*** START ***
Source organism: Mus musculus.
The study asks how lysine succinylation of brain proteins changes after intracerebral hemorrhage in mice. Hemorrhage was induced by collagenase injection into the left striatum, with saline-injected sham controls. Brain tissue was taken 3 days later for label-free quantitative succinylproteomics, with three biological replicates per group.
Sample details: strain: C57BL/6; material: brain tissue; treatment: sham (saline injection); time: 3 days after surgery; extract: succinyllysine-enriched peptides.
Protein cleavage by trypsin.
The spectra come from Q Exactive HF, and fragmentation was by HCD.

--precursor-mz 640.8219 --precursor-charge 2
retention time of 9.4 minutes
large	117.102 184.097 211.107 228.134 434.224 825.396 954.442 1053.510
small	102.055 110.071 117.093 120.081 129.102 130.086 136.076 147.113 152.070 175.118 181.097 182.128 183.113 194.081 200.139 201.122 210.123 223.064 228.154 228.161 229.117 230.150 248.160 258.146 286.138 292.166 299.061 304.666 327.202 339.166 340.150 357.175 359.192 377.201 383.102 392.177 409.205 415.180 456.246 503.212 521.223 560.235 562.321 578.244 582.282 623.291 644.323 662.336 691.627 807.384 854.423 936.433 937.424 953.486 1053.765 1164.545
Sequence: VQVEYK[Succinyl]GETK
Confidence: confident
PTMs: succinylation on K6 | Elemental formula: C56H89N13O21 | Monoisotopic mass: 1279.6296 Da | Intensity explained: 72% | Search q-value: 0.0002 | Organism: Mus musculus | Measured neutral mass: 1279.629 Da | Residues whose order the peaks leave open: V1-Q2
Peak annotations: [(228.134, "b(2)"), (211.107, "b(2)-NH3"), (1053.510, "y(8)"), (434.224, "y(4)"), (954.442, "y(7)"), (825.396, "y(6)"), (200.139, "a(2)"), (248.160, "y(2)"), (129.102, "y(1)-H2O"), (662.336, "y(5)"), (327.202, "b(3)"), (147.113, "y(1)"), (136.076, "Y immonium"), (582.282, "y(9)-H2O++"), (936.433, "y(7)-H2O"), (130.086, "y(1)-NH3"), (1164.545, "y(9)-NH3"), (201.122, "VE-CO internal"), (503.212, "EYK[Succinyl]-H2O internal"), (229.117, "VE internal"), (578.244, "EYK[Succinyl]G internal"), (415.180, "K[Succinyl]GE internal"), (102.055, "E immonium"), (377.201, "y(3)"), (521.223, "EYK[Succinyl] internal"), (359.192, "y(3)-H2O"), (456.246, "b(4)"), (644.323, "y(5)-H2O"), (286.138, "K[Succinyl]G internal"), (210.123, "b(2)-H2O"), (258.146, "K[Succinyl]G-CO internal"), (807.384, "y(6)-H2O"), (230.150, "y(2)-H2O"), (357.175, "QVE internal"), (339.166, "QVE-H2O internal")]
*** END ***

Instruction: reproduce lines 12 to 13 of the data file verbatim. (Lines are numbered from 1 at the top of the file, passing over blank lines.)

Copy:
PTMs: succinylation on K6 | Elemental formula: C56H89N13O21 | Monoisotopic mass: 1279.6296 Da | Intensity explained: 72% | Search q-value: 0.0002 | Organism: Mus musculus | Measured neutral mass: 1279.629 Da | Residues whose order the peaks leave open: V1-Q2
Peak annotations: [(228.134, "b(2)"), (211.107, "b(2)-NH3"), (1053.510, "y(8)"), (434.224, "y(4)"), (954.442, "y(7)"), (825.396, "y(6)"), (200.139, "a(2)"), (248.160, "y(2)"), (129.102, "y(1)-H2O"), (662.336, "y(5)"), (327.202, "b(3)"), (147.113, "y(1)"), (136.076, "Y immonium"), (582.282, "y(9)-H2O++"), (936.433, "y(7)-H2O"), (130.086, "y(1)-NH3"), (1164.545, "y(9)-NH3"), (201.122, "VE-CO internal"), (503.212, "EYK[Succinyl]-H2O internal"), (229.117, "VE internal"), (578.244, "EYK[Succinyl]G internal"), (415.180, "K[Succinyl]GE internal"), (102.055, "E immonium"), (377.201, "y(3)"), (521.223, "EYK[Succinyl] internal"), (359.192, "y(3)-H2O"), (456.246, "b(4)"), (644.323, "y(5)-H2O"), (286.138, "K[Succinyl]G internal"), (210.123, "b(2)-H2O"), (258.146, "K[Succinyl]G-CO internal"), (807.384, "y(6)-H2O"), (230.150, "y(2)-H2O"), (357.175, "QVE internal"), (339.166, "QVE-H2O internal")]